longer equitable; or
6) any other reason that justifies relief.
Petitioner believes the 21 U.S.C. § 851 enhancement used against him is an example of
extraordinary circumstances, but use of § 851 enhancements are a common practice in order to
deter repeat offenders. Such a common practice cannot be considered extraordinary. It has been
argued mandatory minimum penalties for drug offenses violate the Eighth Amendment
prohibition of cruel and unusual punishment, but courts have routinely held mandatory minimum
penalties for drug offenses to be constitutional. See United States v. Baker, 415 F.3d 880, 882
(8th Cir. 2005). Therefore, the Court does not find the § 851 enhancement to be an extraordinary
In Petitioner’s Motion, he cites to a 2013 memorandum from former Attorney General
Eric Holder which states “prosecutors should decline to file an information pursuant to 21 U.S.C.
§ 851 unless the defendant is involved in conduct that makes the case appropriate for severe
sanctions” [ECF No. 42 at 4]. It lists a six-factor analysis test. The Government addressed this
issue in its response and correctly stated “policy memos are inherently rooted in policy and are
non-binding in a court of law” [ECF No. 48 at 3]. “The fact Attorney General Holder chose to
issue a memorandum to "refine" that policy does not make the delegation of authority
unconstitutional.” United States v. Burford, No. 3:06-cr-00102-TMB, 2015 U.S. Dist. LEXIS
58595, at *11 (D. Alaska May 5, 2015).Therefore, the memorandum has no authority over
In addition, Holloway is not authoritative in this case. The authority exercised by the
Department of Justice in Holloway was discretionary and is “used only as often as the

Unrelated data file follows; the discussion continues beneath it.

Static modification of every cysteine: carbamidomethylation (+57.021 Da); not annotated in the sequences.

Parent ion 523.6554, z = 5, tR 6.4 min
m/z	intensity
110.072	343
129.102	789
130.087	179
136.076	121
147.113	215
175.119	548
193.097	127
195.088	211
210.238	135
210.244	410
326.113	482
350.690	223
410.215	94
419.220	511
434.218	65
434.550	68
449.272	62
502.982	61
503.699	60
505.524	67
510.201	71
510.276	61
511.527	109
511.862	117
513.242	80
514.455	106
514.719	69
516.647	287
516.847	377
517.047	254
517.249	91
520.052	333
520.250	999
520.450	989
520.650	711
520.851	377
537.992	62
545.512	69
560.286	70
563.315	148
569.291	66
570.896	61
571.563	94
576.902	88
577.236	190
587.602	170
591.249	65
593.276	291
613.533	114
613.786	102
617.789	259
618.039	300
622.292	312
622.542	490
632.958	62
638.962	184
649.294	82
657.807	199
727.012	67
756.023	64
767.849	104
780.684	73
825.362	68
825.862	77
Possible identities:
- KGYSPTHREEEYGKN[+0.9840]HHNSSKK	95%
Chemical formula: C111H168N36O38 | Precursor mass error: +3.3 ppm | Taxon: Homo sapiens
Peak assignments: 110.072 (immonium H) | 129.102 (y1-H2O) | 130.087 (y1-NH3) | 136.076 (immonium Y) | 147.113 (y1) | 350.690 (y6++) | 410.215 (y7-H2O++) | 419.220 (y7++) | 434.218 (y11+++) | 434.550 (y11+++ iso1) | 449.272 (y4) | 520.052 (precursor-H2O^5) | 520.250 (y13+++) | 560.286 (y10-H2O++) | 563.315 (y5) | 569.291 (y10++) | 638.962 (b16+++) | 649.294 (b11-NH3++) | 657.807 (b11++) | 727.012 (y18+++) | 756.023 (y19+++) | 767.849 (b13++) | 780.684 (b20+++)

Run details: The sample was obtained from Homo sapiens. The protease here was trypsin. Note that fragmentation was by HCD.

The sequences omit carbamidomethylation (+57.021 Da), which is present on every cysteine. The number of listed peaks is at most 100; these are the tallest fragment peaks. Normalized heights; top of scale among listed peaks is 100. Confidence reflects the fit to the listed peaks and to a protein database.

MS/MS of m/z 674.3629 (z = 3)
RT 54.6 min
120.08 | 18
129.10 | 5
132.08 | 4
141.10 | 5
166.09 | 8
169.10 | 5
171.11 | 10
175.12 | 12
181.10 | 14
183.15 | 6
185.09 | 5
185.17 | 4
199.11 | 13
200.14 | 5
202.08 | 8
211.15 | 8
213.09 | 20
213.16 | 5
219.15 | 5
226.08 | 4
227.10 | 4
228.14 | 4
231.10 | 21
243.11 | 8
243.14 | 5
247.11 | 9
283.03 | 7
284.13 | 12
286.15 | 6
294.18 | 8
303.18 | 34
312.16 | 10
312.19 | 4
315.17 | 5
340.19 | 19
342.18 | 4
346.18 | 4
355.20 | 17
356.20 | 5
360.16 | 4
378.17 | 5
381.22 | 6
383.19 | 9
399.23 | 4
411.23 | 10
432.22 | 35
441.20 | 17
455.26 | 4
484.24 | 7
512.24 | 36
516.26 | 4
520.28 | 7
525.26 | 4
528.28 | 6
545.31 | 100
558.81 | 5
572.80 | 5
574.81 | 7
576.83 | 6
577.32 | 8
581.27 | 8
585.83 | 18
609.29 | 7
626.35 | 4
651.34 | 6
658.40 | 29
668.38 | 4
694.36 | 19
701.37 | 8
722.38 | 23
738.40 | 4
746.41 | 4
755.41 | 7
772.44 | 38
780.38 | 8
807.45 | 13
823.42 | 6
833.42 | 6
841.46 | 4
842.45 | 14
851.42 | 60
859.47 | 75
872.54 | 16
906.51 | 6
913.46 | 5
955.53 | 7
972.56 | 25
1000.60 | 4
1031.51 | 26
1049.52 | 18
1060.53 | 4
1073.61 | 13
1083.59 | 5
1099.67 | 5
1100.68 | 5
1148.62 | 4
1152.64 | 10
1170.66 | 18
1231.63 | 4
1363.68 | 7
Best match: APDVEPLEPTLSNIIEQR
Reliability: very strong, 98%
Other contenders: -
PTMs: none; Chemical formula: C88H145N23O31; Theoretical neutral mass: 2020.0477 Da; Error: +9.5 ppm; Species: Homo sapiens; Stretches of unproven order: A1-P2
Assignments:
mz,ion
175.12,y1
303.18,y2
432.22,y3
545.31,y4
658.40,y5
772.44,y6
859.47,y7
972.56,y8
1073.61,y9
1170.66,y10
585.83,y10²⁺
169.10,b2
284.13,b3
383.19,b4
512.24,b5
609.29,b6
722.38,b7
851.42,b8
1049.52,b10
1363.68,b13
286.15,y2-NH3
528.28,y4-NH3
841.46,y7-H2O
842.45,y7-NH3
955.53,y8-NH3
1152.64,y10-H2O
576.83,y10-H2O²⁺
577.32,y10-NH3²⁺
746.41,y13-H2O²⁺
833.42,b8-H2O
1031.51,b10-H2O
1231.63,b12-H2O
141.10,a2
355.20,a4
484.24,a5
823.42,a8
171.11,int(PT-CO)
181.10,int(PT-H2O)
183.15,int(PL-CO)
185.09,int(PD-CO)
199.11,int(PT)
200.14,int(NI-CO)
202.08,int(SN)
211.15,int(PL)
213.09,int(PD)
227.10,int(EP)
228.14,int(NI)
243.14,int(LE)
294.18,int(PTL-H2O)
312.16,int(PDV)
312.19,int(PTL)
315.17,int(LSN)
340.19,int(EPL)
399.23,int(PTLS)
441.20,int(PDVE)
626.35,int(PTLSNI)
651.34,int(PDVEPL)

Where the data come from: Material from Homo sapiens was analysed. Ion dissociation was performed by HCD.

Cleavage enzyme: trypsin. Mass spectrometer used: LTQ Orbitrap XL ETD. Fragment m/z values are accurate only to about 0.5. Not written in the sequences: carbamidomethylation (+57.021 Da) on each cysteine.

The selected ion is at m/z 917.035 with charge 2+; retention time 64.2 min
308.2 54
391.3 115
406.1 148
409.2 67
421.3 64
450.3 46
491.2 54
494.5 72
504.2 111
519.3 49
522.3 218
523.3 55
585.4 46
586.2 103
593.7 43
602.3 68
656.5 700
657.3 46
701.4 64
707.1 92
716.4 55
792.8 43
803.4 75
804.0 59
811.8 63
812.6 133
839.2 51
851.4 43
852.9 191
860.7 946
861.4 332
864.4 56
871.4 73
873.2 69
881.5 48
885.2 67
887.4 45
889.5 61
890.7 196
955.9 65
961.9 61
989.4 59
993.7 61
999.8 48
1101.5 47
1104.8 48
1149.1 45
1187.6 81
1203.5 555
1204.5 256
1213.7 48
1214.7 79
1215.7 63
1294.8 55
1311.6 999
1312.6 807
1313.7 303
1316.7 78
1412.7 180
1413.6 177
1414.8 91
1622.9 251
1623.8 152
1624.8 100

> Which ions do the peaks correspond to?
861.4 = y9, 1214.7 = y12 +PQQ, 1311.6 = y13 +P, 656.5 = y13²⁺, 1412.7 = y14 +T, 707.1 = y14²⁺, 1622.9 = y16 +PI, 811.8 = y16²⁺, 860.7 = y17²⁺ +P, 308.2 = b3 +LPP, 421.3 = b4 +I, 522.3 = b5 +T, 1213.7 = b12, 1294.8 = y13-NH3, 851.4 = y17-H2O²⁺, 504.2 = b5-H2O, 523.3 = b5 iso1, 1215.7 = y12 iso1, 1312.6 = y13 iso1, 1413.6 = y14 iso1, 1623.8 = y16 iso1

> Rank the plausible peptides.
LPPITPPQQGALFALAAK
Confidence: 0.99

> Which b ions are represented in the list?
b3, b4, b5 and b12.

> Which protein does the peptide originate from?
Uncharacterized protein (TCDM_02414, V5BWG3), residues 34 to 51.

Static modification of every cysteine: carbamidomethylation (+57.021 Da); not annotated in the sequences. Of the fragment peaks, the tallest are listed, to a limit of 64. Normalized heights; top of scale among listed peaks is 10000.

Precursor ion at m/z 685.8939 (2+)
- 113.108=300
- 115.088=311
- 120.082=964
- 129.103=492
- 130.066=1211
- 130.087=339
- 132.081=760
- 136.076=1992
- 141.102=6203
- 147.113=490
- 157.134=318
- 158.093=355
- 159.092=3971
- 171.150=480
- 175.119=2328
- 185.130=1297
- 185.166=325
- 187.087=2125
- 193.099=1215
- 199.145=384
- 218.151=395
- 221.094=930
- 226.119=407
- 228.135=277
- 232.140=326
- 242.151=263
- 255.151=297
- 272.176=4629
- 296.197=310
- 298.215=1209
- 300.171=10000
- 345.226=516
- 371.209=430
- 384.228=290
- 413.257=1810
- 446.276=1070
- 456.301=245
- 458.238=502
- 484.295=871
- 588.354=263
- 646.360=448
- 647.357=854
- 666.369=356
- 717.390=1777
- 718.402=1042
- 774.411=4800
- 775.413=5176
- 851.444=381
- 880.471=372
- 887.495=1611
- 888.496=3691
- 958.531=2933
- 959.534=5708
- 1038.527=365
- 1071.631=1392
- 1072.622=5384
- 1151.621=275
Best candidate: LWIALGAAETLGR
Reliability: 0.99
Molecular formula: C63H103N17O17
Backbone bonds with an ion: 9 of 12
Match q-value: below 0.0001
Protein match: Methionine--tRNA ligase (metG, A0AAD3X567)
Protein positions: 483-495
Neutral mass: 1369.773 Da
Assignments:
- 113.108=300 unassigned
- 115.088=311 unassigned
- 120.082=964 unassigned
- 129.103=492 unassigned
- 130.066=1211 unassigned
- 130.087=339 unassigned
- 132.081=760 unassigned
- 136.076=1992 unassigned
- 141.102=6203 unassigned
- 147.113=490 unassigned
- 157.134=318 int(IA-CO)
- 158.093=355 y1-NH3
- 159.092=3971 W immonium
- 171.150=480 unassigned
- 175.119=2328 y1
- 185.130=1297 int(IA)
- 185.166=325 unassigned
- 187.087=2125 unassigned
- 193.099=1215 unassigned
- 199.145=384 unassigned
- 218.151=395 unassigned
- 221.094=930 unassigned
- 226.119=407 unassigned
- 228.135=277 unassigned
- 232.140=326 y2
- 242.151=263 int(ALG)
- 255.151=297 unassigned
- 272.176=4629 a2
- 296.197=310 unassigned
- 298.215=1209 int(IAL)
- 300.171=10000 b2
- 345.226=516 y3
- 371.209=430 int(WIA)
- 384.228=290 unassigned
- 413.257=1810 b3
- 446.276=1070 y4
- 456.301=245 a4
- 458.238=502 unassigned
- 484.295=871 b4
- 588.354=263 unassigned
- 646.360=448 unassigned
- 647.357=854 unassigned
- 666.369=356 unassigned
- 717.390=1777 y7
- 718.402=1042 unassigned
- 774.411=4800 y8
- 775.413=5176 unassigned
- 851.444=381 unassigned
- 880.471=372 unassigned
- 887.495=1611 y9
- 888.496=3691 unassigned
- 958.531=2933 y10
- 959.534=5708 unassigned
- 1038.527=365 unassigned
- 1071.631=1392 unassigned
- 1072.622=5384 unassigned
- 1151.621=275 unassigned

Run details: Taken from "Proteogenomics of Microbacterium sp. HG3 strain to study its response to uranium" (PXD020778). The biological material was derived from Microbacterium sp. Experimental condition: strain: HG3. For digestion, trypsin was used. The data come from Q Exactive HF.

Department of Justice itself chooses to exercise it.” 68 F. Supp.3d at 316. In addition, Assistant
United States Attorney Sam Nitze was quoted in Holloway stating “I want to be clear on this
point-that the United States Attorney’s position in this case shouldn’t be interpreted as reflecting
a broader view of Section 924(c) generally or its application to other cases.” Holloway, 68 F.
Supp.3d at 315. In the present case, the Department of Justice has chosen not to exercise its
authority. The Court does not have the power to force the Department of Justice to do so.
In his Reply to the Government’s Response to Petitioner’s 60(b)(6) Motion, Petitioner is
unsatisfied with the reasoning given by the Government for denying Petitioner’s Motion [ECF
No. 49 at 1]. Petitioner argues (1) he did not play a major role in the conspiracy, (2) he is not a
threat or danger to the public if released early, (3) he only had one minor disciplinary infraction
that occurred in 2007, (4) and his conduct while locked up has been extraordinary, because he
received a multitude of certificates and helped tutor fellow inmates for their GEDs.
As to Petitioner’s first argument, a jury of his peers found he did play a role in a drug
conspiracy. The Court is not in a position to overturn the finding of the jury, if from the evidence
presented, a jury could reasonably deduce that Petitioner knew of, and intentionally joined, the
conspiracy. United States v. Johnson, 450 F.3d 366, 372 (8th Cir. 2006). The evidence in this
case is sufficient to support Petitioner’s conviction. Id.
Petitioner’s other three arguments are all evidence he will be a law abiding citizen once
he is out of prison, but it is not enough for the Court to grant his motion under Rule 60(b)(6).
While the Court does support Petitioner’s bid for freedom as evidenced by supporting his request
for clemency, the Court does not have the power to unilaterally release Petitioner from his
IT IS HEREBY ORDERED that Petitioner’s Motion for Relief from Judgment Pursuant
to Rule 60(b)(6) [ECF No. 42] is DENIED.
Dated this 5th Day of July, 2017.
E. RICHARD WEBBER
SENIOR UNITED STATES DISTRICT JUDGE